Networking Terms and Their Meaning

Part of the Home Networking Do-It-Yourself For Dummies Cheat Sheet

Warning! Your computer has encountered a fatal error. Please contact your system administrator. Guess what? On your home network, you are the system administrator! It’s important that you know some basic terminology in case you have to do some extensive troubleshooting with your ISP or need to buy some new hardware.

Domain Name System (DNS): DNS translates Internet addresses (such as www.dummies.com) to IP addresses (such as 208.215.179.146) so routers can find Web sites (among other things) on the Internet. Typically, your ISP will provide you a primary and secondary DNS server address. You configure DNS in your computer’s network settings (or set it up on your DHCP server to automatically configure your computers and other network devices with DNS information).

Dynamic Host Configuration Protocol (DHCP): DHCP automatically assigns IP addresses to the devices on your network. You pre-configure a range of allowable IP addresses on a DHCP server (such as a router or computer) that runs on your network.

Ethernet: Ethernet is a networking standard. Although there are other types of networks, Ethernet is by far the most common and is almost exclusively the only standard used in home networking. You will encounter this term frequently when shopping for various network hardware, such as routers, modems, and cables.

Internet Protocol (IP) Address: Every device (for example, computers, printers, routers, and gaming consoles) on a network must have a unique address. An IP address consists of four sets of numbers from 0 to 255, separated by a decimal (for example, 192.168.1.200).

Internet Service Provider (ISP): An ISP provides Internet service to individuals and businesses. Typical options for high-speed Internet access include DSL and cable.

Malware: Short for malicious software, malware is software code that is designed to damage files or entire computer systems, steal data, disrupt network, and do generally bad things to computers, networks, and people. Malware consists of viruses, worms, Trojans, spyware, adware, backdoors, rootkits, and bots.

Phishing: Phishing (pronounced like fishing) e-mails are a type of spam used by identity thieves to trick an individual into revealing private data, such as banking account information or passwords. Many phishing attempts appear to come from a legitimate sender such as your bank, and may even include authentic logos and links to the actual bank’s Web site (as well as other links that may install other malware or take you to a malicious Web site).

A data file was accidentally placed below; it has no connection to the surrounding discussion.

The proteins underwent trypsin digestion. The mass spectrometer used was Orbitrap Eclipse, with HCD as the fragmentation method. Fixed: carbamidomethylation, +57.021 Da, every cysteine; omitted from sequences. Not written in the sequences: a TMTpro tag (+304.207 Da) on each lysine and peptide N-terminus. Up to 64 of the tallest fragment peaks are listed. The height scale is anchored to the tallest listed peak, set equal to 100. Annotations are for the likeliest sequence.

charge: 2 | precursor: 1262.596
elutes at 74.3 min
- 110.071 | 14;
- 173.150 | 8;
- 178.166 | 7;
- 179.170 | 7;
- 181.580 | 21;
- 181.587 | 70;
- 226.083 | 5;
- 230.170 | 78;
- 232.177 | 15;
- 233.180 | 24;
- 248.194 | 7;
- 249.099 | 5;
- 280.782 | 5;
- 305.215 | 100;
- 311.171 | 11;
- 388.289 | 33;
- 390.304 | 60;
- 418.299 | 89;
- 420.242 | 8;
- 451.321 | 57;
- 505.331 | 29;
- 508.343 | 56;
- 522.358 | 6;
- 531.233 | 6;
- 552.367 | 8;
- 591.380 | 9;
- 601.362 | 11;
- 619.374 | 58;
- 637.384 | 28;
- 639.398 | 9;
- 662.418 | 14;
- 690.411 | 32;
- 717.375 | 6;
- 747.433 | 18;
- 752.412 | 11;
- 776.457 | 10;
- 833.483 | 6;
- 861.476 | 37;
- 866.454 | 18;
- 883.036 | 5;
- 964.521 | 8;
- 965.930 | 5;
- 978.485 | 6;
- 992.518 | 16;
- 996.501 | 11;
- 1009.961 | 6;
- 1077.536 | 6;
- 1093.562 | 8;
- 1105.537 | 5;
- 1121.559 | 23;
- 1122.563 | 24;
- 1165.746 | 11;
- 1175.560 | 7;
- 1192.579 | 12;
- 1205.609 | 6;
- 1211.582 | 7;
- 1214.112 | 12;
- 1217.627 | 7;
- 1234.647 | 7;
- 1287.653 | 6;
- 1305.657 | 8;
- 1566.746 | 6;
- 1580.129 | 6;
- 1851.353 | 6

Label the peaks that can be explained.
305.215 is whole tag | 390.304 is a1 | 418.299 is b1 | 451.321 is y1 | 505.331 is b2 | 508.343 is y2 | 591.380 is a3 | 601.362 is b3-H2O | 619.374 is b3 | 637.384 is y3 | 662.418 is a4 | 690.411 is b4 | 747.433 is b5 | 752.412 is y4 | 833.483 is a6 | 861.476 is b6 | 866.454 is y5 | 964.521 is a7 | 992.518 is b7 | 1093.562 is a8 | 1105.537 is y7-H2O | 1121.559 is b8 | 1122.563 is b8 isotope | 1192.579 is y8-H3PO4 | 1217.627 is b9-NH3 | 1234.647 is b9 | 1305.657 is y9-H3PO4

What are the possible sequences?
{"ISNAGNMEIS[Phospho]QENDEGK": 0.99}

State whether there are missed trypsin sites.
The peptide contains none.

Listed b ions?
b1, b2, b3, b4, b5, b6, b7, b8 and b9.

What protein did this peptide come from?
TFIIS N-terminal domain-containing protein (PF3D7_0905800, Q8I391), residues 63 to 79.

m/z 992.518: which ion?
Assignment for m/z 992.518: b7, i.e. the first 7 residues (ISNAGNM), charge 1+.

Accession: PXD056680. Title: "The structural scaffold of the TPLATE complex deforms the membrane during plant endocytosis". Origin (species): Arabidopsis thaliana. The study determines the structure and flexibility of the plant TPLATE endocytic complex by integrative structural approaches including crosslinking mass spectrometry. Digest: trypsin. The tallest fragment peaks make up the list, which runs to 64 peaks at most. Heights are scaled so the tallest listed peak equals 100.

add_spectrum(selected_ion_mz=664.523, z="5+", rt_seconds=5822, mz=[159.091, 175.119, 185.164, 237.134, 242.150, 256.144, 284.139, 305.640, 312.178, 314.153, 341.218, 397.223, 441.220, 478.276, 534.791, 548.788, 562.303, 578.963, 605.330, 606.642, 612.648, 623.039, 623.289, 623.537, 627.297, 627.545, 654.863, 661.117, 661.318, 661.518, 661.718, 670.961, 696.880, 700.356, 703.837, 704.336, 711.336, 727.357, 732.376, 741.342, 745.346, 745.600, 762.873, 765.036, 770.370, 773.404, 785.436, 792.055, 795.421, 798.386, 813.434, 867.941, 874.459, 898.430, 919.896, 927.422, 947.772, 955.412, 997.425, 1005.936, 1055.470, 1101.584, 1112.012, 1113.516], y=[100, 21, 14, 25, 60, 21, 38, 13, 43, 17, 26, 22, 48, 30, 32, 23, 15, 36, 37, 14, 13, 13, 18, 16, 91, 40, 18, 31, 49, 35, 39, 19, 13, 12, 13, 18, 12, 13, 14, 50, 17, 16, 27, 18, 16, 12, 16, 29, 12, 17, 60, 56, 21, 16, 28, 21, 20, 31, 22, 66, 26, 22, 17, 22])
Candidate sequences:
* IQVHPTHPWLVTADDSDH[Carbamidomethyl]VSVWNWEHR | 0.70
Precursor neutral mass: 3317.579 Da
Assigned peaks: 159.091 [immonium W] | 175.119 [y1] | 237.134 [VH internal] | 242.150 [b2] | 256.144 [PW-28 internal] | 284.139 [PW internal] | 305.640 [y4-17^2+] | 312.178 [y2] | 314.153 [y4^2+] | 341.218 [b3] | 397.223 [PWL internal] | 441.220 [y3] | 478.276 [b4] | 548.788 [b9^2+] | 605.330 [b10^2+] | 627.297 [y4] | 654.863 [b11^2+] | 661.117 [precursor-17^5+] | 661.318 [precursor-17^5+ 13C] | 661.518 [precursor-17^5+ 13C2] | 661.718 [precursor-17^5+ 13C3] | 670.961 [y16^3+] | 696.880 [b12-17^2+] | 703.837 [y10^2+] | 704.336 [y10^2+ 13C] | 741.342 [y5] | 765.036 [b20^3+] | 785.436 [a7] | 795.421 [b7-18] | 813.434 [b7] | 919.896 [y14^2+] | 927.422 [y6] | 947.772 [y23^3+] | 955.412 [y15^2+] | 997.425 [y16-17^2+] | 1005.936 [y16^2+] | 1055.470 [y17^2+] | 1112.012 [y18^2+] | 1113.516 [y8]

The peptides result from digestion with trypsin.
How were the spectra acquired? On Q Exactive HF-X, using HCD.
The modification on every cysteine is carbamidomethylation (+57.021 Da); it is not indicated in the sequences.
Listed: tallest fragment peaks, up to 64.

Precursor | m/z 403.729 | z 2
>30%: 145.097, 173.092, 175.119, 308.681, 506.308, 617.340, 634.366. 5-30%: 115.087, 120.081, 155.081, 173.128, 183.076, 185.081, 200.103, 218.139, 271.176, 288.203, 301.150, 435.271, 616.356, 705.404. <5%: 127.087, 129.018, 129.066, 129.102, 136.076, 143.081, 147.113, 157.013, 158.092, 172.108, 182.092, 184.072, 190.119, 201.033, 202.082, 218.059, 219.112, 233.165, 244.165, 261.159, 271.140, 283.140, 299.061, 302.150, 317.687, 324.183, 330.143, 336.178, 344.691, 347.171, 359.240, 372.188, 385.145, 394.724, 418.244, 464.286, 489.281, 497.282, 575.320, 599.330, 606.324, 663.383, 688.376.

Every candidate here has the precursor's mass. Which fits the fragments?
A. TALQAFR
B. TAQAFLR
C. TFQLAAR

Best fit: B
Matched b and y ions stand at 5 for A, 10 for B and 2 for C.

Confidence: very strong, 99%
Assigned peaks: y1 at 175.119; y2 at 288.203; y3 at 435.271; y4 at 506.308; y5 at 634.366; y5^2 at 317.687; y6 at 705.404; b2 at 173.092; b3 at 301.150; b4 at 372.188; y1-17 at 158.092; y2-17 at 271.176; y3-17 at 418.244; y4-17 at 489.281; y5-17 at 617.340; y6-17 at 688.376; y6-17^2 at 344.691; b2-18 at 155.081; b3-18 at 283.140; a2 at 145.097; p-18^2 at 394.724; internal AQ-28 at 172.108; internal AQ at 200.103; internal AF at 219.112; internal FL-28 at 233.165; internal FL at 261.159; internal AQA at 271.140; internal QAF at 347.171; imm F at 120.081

Rootkit: A rootkit (or backdoor) is a program that allows an attacker to covertly gain access to your computer in order to steal data, do damage, or control your computer.

Service Set Identifier (SSID): An SSID uniquely identifies your wireless network and is broadcast by your wireless access point.

Spyware: Spyware quietly collects information about users on your computer or network. Spyware can be used to monitor a computer user’s activities or even log keystrokes.

Trojan: A Trojan (or Trojan horse) is malware that masquerades as legitimate software. Once a Trojan has been installed on a computer, it can do extensive damage to a computer or network, including deleting files, stealing data, and installing other viruses.

Virtual Private Network (VPN): A VPN allows two networks to be connected securely over the Internet as if they were one network. For example, you might use a VPN to connect your home network to your corporate network (if your company permits you to connect to the office from home).

Wi-Fi Protected Access (WPA and WPA2): WPA and WPA2 are wireless security standards for protecting your wireless network and the data on your wireless network.

Worm: A worm is similar to a virus, but does not require a host program or file and can replicate and infect computers with human action. Worms typically take advantage of a known vulnerability or bug in a computer program or operating system.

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